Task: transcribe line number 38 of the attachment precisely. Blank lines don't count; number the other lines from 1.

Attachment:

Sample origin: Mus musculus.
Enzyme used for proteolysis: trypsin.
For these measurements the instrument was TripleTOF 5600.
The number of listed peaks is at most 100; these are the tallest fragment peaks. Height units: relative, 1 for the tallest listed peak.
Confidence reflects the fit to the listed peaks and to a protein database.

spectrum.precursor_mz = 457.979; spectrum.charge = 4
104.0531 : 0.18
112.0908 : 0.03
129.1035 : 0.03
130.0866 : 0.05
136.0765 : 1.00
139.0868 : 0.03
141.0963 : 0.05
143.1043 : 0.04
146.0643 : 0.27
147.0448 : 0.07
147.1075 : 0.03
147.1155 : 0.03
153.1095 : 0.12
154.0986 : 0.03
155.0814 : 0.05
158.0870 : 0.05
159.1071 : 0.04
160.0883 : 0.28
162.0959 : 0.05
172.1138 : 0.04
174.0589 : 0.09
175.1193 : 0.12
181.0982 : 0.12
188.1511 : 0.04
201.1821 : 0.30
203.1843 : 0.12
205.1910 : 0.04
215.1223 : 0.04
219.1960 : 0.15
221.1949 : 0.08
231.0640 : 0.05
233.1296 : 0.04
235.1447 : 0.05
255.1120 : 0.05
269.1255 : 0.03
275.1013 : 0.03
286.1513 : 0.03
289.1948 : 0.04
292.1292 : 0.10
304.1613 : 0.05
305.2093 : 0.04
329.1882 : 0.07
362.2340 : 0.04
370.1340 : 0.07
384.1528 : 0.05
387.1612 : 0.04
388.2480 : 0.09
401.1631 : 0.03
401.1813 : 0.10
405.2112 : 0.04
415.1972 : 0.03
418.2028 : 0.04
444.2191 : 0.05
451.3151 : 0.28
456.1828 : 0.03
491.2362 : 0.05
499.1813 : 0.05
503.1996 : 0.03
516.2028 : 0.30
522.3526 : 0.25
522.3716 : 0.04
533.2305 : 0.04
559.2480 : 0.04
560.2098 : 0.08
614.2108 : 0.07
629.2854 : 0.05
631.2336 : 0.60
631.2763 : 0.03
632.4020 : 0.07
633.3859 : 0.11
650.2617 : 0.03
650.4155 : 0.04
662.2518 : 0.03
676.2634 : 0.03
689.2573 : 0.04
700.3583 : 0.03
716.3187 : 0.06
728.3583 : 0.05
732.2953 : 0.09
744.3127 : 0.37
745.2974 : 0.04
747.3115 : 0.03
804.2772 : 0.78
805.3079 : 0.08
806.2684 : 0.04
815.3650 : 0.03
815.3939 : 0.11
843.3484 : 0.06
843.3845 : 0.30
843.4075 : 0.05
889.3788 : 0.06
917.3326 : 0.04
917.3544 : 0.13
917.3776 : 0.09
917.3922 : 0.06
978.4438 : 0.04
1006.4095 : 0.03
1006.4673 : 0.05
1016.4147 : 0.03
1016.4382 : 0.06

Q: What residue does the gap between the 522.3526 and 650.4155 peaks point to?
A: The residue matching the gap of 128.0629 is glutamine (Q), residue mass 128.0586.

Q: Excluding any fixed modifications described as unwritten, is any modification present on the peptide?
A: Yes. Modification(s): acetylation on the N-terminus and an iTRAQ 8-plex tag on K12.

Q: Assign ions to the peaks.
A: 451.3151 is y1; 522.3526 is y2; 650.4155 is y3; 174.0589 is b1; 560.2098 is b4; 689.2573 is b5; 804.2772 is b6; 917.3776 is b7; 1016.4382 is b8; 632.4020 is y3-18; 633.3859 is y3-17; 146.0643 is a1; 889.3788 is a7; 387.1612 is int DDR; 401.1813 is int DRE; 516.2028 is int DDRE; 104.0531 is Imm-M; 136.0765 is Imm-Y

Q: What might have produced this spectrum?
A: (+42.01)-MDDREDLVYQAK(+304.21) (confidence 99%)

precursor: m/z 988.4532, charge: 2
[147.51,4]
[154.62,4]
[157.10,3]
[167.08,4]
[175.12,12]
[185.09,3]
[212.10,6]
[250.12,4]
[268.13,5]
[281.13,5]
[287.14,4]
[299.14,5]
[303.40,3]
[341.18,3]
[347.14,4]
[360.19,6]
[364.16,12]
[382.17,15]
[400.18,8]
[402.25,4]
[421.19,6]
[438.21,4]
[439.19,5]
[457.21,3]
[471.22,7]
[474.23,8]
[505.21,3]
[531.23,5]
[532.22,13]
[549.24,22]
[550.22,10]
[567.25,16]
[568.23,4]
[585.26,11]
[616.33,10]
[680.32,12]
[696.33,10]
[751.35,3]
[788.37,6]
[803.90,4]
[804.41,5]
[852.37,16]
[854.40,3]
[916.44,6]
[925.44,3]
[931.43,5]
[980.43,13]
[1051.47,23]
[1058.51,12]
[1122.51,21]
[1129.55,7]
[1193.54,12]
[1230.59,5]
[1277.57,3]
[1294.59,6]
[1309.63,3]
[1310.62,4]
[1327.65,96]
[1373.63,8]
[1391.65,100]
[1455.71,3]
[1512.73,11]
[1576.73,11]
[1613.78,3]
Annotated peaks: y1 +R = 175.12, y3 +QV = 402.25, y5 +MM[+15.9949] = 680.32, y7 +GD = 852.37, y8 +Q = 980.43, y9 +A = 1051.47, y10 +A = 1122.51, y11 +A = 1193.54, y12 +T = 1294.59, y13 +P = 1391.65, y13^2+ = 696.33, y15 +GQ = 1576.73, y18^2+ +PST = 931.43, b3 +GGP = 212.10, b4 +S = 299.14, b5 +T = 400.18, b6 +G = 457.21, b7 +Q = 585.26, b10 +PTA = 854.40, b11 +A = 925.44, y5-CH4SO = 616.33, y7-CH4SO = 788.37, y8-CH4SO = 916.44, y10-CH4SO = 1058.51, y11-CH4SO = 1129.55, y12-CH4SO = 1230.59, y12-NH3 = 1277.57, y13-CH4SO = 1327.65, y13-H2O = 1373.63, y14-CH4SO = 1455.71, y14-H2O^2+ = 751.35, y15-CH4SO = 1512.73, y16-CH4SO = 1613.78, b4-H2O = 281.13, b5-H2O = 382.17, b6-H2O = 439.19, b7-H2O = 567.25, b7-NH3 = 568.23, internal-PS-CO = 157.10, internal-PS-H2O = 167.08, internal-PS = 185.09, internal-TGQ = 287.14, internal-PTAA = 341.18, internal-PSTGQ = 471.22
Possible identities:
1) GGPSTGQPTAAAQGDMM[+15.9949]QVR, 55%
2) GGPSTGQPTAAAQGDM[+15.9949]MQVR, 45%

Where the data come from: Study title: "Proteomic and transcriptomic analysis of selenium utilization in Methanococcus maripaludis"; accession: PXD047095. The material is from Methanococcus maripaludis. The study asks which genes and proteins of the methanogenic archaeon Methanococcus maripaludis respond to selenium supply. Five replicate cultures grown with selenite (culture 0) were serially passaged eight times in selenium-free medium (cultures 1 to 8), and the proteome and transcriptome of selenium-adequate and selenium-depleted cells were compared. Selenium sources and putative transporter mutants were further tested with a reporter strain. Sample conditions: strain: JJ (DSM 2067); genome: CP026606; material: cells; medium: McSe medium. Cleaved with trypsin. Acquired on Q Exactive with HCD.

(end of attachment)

233.1296 : 0.04